Tragic Kingdom: Sean Baker's 'The Florida Project'

"I wanted the audience to feel like they've spent the summer with these characters."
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In Sean Baker's new film,

The Florida Project

, "six-year-old Moonee and her two best friends spend the summer running wild on the grounds of the Magic Castle, a week-by-week motel just a mile away from Florida's Disney World," writes

Amy Taubin

. "For these children, overgrown weeds, deserted houses, and nearby posh hotels spell adventure, and seen through their eyes and the lenses of [cinematographer] Alexis Zabe's 35mm camera, theirs is a lushly tropical, dazzlingly colorful world."

"For this film, I wanted the audience to feel like they've spent the summer with these characters," Baker says. To read the full interview,

click here


"35mm anamorphic film was the perfect choice to evoke the soft, creamy, imperfect aesthetic Baker was after, writes

Bill Desowitz

.  "'There are fewer and fewer opportunities to work on 35 and I really treasure it,' said Zabe, who shot with the Panavision Millennium xl2 and old E series lenses. 'It changes the whole dynamic on set and it plays better because of the moving grain and the mechanics of the camera. And when I talked to Sean about the mindset of the movie, we wanted to see the world as [the kids] see it. The metaphor was ice cream and colors and textures were surprising.'" To read the full article,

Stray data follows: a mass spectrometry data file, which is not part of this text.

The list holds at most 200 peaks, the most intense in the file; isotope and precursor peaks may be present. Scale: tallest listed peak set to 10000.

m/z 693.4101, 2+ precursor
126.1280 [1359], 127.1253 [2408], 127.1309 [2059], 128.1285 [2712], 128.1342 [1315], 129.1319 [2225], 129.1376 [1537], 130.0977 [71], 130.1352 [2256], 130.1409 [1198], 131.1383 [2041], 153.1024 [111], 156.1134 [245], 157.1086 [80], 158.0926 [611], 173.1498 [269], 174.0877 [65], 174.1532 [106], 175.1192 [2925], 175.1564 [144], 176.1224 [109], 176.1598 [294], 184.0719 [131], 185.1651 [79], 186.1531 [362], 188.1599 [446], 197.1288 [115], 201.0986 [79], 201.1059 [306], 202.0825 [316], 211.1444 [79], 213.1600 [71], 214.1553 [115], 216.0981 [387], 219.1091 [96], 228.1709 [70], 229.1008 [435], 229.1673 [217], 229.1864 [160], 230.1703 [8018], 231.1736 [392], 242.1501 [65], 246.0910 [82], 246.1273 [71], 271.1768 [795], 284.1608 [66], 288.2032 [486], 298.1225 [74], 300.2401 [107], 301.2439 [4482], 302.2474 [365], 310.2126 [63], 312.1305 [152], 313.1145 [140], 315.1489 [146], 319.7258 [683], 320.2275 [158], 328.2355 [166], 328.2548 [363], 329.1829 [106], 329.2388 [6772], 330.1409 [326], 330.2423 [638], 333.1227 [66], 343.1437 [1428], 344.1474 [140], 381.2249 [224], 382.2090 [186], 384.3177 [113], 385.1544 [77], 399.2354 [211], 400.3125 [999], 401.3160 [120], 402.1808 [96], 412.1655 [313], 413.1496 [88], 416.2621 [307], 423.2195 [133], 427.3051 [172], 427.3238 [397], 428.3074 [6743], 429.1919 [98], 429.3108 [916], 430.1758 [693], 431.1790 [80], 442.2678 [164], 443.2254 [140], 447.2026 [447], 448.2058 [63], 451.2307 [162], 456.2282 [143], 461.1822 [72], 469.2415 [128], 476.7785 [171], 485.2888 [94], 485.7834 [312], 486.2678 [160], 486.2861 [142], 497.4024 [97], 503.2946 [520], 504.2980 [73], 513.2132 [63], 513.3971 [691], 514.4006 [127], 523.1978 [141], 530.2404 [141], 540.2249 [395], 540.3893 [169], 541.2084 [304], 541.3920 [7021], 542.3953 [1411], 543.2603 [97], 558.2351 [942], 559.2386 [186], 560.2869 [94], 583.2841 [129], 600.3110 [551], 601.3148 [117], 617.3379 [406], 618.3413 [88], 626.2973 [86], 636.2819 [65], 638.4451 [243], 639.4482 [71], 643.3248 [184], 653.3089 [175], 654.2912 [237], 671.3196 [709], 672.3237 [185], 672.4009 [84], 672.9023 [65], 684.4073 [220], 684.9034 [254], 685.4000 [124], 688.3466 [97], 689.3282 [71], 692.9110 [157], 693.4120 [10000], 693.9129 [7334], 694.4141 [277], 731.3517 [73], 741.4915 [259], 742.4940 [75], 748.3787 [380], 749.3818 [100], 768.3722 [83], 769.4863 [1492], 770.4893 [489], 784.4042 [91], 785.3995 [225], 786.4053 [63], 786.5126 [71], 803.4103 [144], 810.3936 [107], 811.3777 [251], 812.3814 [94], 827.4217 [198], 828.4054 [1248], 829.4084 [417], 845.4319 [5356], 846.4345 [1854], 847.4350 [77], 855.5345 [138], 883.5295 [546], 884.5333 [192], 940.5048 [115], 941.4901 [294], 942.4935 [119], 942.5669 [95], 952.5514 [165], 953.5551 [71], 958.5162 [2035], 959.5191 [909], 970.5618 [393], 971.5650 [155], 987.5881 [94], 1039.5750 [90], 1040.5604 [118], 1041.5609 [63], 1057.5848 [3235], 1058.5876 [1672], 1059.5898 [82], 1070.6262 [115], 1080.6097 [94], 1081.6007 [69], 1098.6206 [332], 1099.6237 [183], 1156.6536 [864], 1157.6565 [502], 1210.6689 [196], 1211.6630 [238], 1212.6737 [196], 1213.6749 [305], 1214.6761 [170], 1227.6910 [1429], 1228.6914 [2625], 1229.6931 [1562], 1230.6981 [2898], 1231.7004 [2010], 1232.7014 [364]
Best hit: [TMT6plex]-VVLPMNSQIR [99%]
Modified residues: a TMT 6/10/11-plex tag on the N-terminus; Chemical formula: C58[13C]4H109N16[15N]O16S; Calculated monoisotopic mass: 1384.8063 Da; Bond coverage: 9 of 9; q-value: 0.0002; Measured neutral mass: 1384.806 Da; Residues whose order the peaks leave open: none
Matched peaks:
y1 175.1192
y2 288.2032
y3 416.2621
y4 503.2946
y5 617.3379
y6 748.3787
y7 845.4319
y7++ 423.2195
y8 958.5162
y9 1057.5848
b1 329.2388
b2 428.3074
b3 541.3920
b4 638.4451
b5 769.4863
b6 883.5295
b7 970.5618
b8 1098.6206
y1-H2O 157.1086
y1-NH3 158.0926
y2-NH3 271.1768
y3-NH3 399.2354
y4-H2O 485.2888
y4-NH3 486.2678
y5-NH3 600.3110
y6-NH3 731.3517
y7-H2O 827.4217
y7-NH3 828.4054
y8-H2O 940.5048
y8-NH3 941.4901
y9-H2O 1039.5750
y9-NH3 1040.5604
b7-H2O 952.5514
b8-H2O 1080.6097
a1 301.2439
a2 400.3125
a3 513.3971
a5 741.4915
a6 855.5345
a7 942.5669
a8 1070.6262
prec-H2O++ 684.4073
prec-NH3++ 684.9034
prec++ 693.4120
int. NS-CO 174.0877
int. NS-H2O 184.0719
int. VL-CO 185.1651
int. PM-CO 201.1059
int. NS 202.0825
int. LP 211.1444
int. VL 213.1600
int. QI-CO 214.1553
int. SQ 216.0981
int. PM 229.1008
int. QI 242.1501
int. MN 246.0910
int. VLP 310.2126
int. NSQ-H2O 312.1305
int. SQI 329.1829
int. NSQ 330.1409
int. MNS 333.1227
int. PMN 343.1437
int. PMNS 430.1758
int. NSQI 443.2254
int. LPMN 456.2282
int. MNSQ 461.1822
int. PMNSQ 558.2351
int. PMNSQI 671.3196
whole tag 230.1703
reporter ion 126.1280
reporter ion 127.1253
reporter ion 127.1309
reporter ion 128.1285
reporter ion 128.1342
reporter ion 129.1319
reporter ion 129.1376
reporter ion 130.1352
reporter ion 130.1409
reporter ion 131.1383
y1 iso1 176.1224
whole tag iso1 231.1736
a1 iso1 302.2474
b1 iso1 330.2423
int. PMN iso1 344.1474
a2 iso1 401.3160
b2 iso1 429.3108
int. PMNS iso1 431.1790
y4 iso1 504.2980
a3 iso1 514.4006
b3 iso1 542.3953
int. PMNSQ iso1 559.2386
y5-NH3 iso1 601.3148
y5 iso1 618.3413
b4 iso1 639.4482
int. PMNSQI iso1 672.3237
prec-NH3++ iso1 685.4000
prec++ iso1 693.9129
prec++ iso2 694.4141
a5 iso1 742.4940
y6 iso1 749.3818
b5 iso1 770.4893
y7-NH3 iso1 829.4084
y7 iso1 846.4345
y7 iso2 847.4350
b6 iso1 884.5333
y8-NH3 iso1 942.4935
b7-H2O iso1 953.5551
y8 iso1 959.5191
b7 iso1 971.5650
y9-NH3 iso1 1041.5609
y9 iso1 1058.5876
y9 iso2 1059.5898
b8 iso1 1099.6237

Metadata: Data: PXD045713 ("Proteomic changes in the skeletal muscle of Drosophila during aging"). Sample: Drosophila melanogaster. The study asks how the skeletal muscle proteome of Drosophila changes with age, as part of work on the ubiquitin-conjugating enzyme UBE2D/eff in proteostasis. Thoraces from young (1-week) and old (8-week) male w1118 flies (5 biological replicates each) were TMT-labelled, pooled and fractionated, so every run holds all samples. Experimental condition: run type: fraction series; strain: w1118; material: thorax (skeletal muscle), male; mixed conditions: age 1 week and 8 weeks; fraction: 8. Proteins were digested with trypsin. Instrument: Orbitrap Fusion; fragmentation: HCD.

click here

"It was all about getting the audience to a place where they were with the kids first and foremost," Baker tells

Marshall Shaffer

. "We're playing with how much the kids would actually be aware of the circumstances around them in the situation they were in.

"Of course, that's a subjective thing, and you can't be 100% sure of how much children are absorbing or how much they are aware. But we wanted to play with that in the style of the film, treating the audience like they were one of the gang.

"I think audiences are also smart. They know. You don't have to feed them every single thing. They bring a certain amount of knowledge to a theater when they're watching a film." To read the full article,

click here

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"Being in the Floridian environment, there's a sort of style that's imposed on you," Baker

tells Guy Lodge

. "My cinematographer and production designer really embraced those Floridian colors, so there's a hyper-reality to everything." To read the full interview,

click here